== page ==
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March 2020 Levy for Learning Information

Last Updated: 4/3/2020 9:18 PM

On March 17th, we will have a 7.99 mill operating levy on the ballot.  West Clermont School District's most vital need is stabilization to protect and continue the current level of programs and services.

Levy for Learning Summary Snapshot


Click here for a Printer-Friendly version of the Levy for Learning Summary Snapshot (Updated 1-3-20).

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Frequently Asked Questions

(Updated 4-3-20)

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Can I still vote in Ohio's March Presidential Primary?
On March 25, 2020, the Ohio General Assembly passed House Bill 197, a sweeping piece of legislation aimed at dealing with the state’s response to the Coronavirus/COVID-19 pandemic. Among other items, the bill sets April 28, 2020 as the final day of Ohio’s primary election.

How do I request a vote-by-mail absentee ballot?
Click here for instructions on how to request an absentee ballot.

Where can I get more information about voting in Ohio?
For voting information, visit

What is on the March 17, 2020 ballot for West Clermont?
A 7.99-mill emergency operating levy that will be collected annually for 10 years for day-to-day operations of the district.

What would the levy cost me?
The operating levy will cost taxpayers $23.30 per month per $100,000 appraised home. 

To see how the levy will impact you:

1.  Log on to the Clermont County Auditor's website and search for your property
2.  On the left side of the screen, click on the light blue button that says:

Link on left side of screen: Proposed Levis for March 17, 2020 Election

What happens if the levy passes?
West Clermont is on the rise and committed to excellence with every learner, every day, in every way. We know that strong schools create strong communities and it takes a collective commitment from all of us to move this District forward.

The board, administration and staff are committed to improving the student experience at West Clermont.  We are seeing improvements in academic performance and more families are choosing West Clermont because they value what we do. Building on this positive momentum is key to our future success.  Stabilizing our foundation of programs, services, teachers and staff is crucial if we are to continue to be creative, innovative and equip our students for success.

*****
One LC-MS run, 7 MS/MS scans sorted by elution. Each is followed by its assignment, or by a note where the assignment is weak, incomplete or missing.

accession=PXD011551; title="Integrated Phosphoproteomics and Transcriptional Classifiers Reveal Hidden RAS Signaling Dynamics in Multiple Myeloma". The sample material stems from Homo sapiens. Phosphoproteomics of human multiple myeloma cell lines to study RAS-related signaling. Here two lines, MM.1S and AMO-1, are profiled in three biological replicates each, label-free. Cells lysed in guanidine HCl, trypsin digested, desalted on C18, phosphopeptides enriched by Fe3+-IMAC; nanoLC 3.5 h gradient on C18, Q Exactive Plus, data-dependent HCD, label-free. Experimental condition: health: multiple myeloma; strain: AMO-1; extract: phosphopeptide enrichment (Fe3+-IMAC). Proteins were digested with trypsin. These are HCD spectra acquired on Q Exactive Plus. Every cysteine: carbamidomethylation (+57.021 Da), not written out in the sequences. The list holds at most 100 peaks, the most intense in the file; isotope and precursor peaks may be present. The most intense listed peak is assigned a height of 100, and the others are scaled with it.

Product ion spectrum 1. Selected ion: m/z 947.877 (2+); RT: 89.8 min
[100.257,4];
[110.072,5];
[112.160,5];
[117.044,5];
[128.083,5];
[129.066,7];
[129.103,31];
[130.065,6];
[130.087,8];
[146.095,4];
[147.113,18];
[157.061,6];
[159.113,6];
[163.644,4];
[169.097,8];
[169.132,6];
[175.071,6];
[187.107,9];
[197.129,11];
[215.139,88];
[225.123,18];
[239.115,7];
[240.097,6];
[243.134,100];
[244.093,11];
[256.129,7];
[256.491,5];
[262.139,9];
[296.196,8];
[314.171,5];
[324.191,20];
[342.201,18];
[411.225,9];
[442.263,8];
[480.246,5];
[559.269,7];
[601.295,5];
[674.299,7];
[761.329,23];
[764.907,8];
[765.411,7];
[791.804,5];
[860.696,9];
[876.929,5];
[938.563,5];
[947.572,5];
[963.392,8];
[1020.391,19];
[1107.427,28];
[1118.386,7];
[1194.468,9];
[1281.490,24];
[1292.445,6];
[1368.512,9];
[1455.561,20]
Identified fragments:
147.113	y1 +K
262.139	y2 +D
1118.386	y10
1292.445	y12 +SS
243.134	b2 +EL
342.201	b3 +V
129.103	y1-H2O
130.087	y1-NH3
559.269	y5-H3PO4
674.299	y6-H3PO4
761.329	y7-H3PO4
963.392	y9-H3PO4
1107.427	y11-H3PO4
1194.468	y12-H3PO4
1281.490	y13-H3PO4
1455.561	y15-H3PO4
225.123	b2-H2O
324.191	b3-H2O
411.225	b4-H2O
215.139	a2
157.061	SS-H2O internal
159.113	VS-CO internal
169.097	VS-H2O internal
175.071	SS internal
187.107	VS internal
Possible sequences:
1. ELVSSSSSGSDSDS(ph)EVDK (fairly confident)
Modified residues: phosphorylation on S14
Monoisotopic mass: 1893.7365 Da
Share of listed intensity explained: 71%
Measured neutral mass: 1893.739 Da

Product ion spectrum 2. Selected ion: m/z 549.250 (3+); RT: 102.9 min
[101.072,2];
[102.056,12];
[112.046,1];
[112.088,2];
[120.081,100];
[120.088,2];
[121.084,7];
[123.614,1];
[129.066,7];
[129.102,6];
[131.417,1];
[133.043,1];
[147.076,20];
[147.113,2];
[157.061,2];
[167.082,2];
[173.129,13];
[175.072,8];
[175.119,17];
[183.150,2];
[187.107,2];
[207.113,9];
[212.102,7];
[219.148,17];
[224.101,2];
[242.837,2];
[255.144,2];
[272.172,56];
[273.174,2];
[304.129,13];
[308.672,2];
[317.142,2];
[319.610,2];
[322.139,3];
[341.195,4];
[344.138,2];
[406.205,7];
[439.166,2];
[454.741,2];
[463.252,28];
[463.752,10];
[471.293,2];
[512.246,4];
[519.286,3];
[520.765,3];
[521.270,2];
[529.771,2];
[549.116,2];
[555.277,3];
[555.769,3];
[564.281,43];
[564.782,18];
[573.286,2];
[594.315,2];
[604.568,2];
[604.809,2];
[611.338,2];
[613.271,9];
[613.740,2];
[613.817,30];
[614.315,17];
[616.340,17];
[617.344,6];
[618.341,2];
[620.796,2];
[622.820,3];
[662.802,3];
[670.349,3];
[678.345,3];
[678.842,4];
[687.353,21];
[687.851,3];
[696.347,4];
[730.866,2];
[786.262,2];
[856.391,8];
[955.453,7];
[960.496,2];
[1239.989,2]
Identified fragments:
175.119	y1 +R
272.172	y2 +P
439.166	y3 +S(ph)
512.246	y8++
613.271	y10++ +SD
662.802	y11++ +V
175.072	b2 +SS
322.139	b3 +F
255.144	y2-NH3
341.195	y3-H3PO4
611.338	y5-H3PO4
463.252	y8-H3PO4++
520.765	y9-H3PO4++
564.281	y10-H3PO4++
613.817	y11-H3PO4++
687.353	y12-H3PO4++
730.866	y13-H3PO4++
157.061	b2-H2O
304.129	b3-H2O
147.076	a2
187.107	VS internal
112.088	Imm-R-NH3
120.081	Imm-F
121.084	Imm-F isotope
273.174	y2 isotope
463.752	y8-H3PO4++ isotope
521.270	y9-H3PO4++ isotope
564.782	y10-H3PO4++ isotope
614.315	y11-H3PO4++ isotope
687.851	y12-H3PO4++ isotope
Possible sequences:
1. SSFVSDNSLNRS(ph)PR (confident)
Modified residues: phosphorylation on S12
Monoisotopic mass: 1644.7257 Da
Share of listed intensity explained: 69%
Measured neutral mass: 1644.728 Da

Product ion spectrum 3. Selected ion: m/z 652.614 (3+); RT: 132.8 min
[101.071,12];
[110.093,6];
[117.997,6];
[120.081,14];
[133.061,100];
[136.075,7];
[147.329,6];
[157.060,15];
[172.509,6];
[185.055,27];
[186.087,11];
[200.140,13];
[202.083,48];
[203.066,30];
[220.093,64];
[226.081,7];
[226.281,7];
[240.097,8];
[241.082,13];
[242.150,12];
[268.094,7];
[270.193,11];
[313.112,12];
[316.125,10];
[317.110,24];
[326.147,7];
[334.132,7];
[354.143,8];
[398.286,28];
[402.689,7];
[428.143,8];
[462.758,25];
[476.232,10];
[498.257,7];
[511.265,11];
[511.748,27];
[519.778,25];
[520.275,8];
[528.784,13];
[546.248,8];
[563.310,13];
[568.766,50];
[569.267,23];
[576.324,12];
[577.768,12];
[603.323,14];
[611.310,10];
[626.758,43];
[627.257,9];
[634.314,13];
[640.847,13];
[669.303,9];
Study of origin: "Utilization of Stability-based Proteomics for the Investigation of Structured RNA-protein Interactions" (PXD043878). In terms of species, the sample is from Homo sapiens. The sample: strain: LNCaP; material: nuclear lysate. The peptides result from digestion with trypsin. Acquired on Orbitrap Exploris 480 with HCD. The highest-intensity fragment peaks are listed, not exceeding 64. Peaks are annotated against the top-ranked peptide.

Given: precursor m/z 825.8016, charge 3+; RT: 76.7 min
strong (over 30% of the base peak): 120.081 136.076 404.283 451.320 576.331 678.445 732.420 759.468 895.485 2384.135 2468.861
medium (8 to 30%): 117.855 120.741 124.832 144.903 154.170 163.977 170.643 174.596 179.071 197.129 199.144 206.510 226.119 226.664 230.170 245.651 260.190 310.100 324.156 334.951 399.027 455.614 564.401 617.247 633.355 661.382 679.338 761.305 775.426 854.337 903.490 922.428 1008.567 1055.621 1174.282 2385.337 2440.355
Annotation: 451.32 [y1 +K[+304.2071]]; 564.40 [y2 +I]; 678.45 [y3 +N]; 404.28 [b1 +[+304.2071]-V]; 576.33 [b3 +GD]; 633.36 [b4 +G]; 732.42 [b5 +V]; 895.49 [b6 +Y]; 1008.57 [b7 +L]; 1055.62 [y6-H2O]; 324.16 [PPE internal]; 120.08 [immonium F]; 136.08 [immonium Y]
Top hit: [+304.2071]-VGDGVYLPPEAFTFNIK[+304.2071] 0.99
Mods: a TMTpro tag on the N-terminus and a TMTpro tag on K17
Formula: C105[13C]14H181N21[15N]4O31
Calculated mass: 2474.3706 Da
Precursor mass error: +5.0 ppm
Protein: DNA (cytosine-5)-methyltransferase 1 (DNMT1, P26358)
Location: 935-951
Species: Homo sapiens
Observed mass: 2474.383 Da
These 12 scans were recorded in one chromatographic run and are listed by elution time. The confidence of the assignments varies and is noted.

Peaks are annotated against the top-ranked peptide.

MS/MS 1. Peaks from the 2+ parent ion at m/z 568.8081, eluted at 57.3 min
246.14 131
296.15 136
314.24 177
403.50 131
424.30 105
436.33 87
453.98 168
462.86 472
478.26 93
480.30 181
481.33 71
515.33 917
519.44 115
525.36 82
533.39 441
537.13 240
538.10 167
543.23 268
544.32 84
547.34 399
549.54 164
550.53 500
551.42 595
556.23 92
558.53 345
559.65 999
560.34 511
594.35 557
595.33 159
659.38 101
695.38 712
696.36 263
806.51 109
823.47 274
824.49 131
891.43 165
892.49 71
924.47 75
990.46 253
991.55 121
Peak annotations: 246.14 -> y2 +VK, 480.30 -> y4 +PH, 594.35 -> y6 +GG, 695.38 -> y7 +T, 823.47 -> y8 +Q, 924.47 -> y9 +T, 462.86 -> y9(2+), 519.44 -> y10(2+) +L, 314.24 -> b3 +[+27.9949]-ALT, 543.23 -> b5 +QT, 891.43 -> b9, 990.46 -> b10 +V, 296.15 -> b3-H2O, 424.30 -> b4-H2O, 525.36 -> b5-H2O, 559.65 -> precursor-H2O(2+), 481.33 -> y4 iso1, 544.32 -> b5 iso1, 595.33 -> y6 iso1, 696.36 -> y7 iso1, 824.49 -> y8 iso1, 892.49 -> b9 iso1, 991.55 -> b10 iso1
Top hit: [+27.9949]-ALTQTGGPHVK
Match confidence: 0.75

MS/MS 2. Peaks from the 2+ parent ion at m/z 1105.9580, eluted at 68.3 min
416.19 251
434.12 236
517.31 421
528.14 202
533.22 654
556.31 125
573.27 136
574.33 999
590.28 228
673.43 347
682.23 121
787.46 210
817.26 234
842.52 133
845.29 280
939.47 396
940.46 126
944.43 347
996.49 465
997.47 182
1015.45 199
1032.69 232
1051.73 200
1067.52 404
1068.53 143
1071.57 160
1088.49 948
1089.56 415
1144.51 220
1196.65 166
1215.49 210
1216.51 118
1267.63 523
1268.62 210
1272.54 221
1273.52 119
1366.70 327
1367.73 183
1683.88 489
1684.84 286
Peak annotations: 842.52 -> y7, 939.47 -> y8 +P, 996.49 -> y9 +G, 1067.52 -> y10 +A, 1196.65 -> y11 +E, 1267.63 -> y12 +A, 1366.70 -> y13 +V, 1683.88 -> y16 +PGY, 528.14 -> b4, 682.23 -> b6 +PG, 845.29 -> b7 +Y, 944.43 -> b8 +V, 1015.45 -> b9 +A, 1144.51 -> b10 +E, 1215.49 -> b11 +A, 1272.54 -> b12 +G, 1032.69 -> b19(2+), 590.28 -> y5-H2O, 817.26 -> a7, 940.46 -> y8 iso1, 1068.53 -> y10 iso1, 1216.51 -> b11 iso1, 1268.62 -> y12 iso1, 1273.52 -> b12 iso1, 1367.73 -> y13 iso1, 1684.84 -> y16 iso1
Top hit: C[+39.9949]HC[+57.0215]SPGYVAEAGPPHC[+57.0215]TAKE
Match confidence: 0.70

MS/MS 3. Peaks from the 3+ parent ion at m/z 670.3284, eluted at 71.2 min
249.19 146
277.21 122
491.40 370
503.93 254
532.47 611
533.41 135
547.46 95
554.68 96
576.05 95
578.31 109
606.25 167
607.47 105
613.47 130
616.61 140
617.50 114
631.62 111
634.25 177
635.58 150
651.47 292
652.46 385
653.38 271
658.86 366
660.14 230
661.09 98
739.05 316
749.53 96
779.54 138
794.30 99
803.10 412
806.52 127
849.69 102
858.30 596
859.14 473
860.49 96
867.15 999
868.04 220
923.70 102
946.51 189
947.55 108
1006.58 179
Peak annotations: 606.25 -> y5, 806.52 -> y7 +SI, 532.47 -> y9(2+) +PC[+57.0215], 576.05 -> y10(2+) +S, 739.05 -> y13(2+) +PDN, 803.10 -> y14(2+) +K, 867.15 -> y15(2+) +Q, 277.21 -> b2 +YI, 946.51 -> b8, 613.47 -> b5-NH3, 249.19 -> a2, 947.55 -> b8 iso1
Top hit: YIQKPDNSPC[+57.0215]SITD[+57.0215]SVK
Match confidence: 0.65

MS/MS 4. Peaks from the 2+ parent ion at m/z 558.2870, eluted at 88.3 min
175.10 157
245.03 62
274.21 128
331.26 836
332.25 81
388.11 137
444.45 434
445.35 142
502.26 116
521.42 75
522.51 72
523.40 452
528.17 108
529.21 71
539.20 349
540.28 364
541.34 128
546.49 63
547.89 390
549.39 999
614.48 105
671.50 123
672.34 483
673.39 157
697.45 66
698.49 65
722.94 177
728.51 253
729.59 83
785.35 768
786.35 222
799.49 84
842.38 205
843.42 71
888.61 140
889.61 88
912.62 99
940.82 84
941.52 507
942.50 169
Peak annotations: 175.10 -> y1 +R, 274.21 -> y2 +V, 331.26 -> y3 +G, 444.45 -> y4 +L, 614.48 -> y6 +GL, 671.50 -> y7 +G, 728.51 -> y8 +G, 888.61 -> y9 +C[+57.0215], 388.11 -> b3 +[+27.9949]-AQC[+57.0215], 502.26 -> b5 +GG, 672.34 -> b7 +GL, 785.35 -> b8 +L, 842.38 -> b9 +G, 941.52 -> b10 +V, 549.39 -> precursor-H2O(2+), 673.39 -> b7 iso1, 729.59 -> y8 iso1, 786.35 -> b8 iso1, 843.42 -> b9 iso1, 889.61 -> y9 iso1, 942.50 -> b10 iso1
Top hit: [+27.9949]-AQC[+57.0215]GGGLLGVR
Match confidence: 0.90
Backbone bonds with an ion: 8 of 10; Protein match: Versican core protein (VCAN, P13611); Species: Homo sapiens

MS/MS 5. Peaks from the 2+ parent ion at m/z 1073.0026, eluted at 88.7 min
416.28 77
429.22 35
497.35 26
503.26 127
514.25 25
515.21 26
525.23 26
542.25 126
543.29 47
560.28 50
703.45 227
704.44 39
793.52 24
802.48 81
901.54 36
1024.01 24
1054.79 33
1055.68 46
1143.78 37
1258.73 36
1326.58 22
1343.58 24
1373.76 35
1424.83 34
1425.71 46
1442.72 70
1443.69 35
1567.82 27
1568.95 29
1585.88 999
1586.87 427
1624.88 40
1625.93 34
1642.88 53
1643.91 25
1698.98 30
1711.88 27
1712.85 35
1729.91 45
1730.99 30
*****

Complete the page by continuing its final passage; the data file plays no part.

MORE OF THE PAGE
The passage of this levy will bring that stabilization and provide future opportunities to build capacity and advance educational experiences for each learner.  We will work hard to make the levy last as long as possible and with your help, will continue to seek strong partnerships and innovative solutions to meet our students’ needs. Depending on the economy, state funding and the community’s desire for more services, there may be a need for additional support prior to the end of the ten year collection period.

What will the levy fund?
The levy will help fund the day-to-day operations of our schools, such as staffing, utilities, supplies and K-8 busing. This levy will allow the district to stabilize the current level of student programs and services. For more information on the operational budget, please see the District’s most recent five-year forecast by clicking here.

Why now?
The discussion to submit a ballot issue to the voters in 2020 has been part of board discussions for two years. Discussions began with the former superintendent and treasurer, who retired in July and October 2018, respectively. During the interview process for the new superintendent and treasurer, the topic of a ballot issue was given significant emphasis. With both the new superintendent and treasurer in place by November 2018, the board and administration prioritized three interrelated financial areas of focus:

  • Updating the five-year forecast
  • Family & community engagement (strategic plan & financial health)
  • Preparing for a 2020 ballot issue

In order to place an issue on the March 2020 ballot, state law required that the Board of Education take action on two separate resolutions and file all necessary documents by December 2019. The District filed the necessary documents on November 25th.

Our five-year forecast, which projects minimal growth in state funding and local property taxes, continues to show that the current level of services and programs is not sustainable. Based on the Ohio Department of Education's 2019 Cupp Report (released December 2019), we are one of the lowest spending districts in the state; our per pupil spending ranks in the lowest 3% of Ohio public school districts. Our students and staff have lacked adequate operational funding and resources for years and, as a result, we are falling behind; this reality can be attributed to the broken state funding model for public schools and a local tax effort that is less than the statewide average.